‘Who Moved My Cheese?’ is the title of one of the bestselling business books of all time, selling more than 25 million copies! The author, Spencer Johnson, tells a fable of two mice called Sniff and Scurry, and two miniature people called Hem and Haw. 


They all live in a little maze and rely on cheese as their only food. One day, the four discover a big pile of cheese in C Station and start to enjoy eating the food. Each day they return to C Station, to eat as much as they can and bask in their incredible find. As weeks go by Hem and Haw arrive at C Station later and later each day and eventually hang up their running shoes. However, the two little mice Sniff and Scurry always arrive at the crack of dawn to begin their daily feast. 


One day the mice arrive at C Station, and all the cheese has disappeared. They look around adjacent areas of the maze, and none can be found. They immediately put on their running shoes and head off to uncharted areas of the maze. Later that morning, the little people Hem and Haw arrive and are devastated that someone has stolen their cheese. They just cannot believe it could happen to them. As they had grown more complacent with how easy it was to arrive at C Station and indulge themselves, they had failed to notice during recent weeks how the cheese had started to dwindle. But they were convinced that someone would put it back soon. That night they returned home hungry and debated what must have happened to Sniff and Scurry. Had they stolen the cheese, or had they gone to look for it elsewhere? The next morning, they woke up earlier than they had of late and headed to C Station. As they opened the door, to their disbelief, nobody had put the cheese back. How could this happen to them, they asked. They had found this cheese months ago and it surely now belonged to them, surely someone would put it back soon. Haw suggested to Hem that they leave C Station and go looking around the maze for new cheese, but Hem was convinced that whoever had taken his cheese would bring it back soon. He didn’t want new cheese; he liked his old cheese. He didn’t want to venture into the maze because he was frightened of what would happen if they did not find cheese as good as that which they had become accustomed too. Plus, the maze might be dangerous, and they might get lost. The fable draws towards its conclusion with Haw leaving Hem in C Station waiting for someone to give him his old cheese back, whilst Haw builds up the courage to enter the maze searching for new cheese. The final few pages see Haw discovering the best cheese he has ever eaten in a new area of the maze called N Station, and as he enters for the first time, he is greeted by his two mice friends Sniff and Scurry who have been enjoying the fresh flavours of the new cheese for quite some time.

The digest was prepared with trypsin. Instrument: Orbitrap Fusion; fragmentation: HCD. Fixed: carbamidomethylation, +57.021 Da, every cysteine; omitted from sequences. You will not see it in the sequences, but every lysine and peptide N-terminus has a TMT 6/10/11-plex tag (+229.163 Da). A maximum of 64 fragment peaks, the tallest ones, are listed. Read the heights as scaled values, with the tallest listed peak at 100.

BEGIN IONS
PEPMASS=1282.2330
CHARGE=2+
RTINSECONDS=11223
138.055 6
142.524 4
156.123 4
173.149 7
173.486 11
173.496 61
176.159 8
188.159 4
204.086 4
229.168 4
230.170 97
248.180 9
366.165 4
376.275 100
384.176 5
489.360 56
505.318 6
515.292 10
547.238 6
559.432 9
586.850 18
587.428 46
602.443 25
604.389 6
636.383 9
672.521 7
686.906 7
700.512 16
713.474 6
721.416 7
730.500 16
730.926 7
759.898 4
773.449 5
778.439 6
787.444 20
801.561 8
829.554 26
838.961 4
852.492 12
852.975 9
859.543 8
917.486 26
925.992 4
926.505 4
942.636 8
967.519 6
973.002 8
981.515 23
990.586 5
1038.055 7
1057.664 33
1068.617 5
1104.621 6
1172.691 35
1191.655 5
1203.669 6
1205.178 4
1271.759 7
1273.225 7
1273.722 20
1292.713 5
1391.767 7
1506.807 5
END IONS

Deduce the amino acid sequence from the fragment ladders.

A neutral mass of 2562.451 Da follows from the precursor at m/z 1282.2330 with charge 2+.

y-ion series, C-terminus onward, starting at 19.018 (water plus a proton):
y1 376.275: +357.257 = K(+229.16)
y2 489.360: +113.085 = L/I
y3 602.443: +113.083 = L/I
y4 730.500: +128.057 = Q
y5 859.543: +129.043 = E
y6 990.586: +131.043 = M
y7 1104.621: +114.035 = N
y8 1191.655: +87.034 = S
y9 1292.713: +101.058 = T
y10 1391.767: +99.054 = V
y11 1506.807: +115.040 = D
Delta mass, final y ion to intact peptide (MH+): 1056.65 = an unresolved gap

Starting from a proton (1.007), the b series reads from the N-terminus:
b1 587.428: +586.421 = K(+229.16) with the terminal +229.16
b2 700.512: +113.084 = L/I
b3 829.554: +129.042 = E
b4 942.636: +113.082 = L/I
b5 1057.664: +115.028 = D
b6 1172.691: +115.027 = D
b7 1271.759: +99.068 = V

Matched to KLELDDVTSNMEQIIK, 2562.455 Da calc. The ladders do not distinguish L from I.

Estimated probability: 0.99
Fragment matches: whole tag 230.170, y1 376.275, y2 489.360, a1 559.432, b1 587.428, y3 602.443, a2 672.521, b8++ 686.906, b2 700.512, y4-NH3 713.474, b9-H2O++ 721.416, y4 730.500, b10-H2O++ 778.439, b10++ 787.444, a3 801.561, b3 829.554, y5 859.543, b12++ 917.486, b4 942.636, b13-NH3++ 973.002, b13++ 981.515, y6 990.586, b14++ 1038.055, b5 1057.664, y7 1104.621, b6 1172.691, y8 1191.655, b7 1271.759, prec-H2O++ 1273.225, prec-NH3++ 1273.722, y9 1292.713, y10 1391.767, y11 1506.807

As he sits enjoying his new find, Haw reflects on his adventure searching for new cheese and writes on the wall of N Station the lessons he has learnt: 


Change Happens - They Keep Moving the Cheese 


Anticipate Change - Get Ready for the Cheese to Move 


Monitor Change - Smell the Cheese Often So You Know When It Is Getting Old 


Adapt to Change Fast - The Quicker You Let Go of Old Cheese, the Sooner You Enjoy New Cheese


Change - Move with the Cheese 


Enjoy Change! - Savour the Adventure and Enjoy the Taste of New Cheese! 


Be Ready to Change Quickly and Enjoy it Again - They Keep Moving the Cheese


The fable teaches us the need to deal with change. I like this principle for and two reasons. 


Firstly, no personal journey or business continues forever in exactly the same vein. All companies from time to time go through massive changes and restructuring, and it is exactly the same with our personal lives.

Secondly, a good friend of mine called Glenn Lehrer had a mother who lived well into her nineties and was still going strong. I asked Glenn what his mother’s secret was, and to my surprise, he believes it has nothing to do with diet or abstaining from alcohol or any of the things you or I would first think of. Glenn puts his mother’s longevity down to just one thing; her fantastic ability to deal with significant events that had happened to her during her long life. Her ability to look to the past with only fond memories and not sorrow or regret or a feeling of loss, and to always deal with challenges as they occur. Glenn tells me that his mother had still promptly managed to deal with major paradigm shifts in her life from the death of a partner to major surgery. Her outlook on the future was never one of worry or fear, but one of optimism and excitement. To enjoy a long life, it is essential to embrace all changes with a positive outlook. 


Embrace change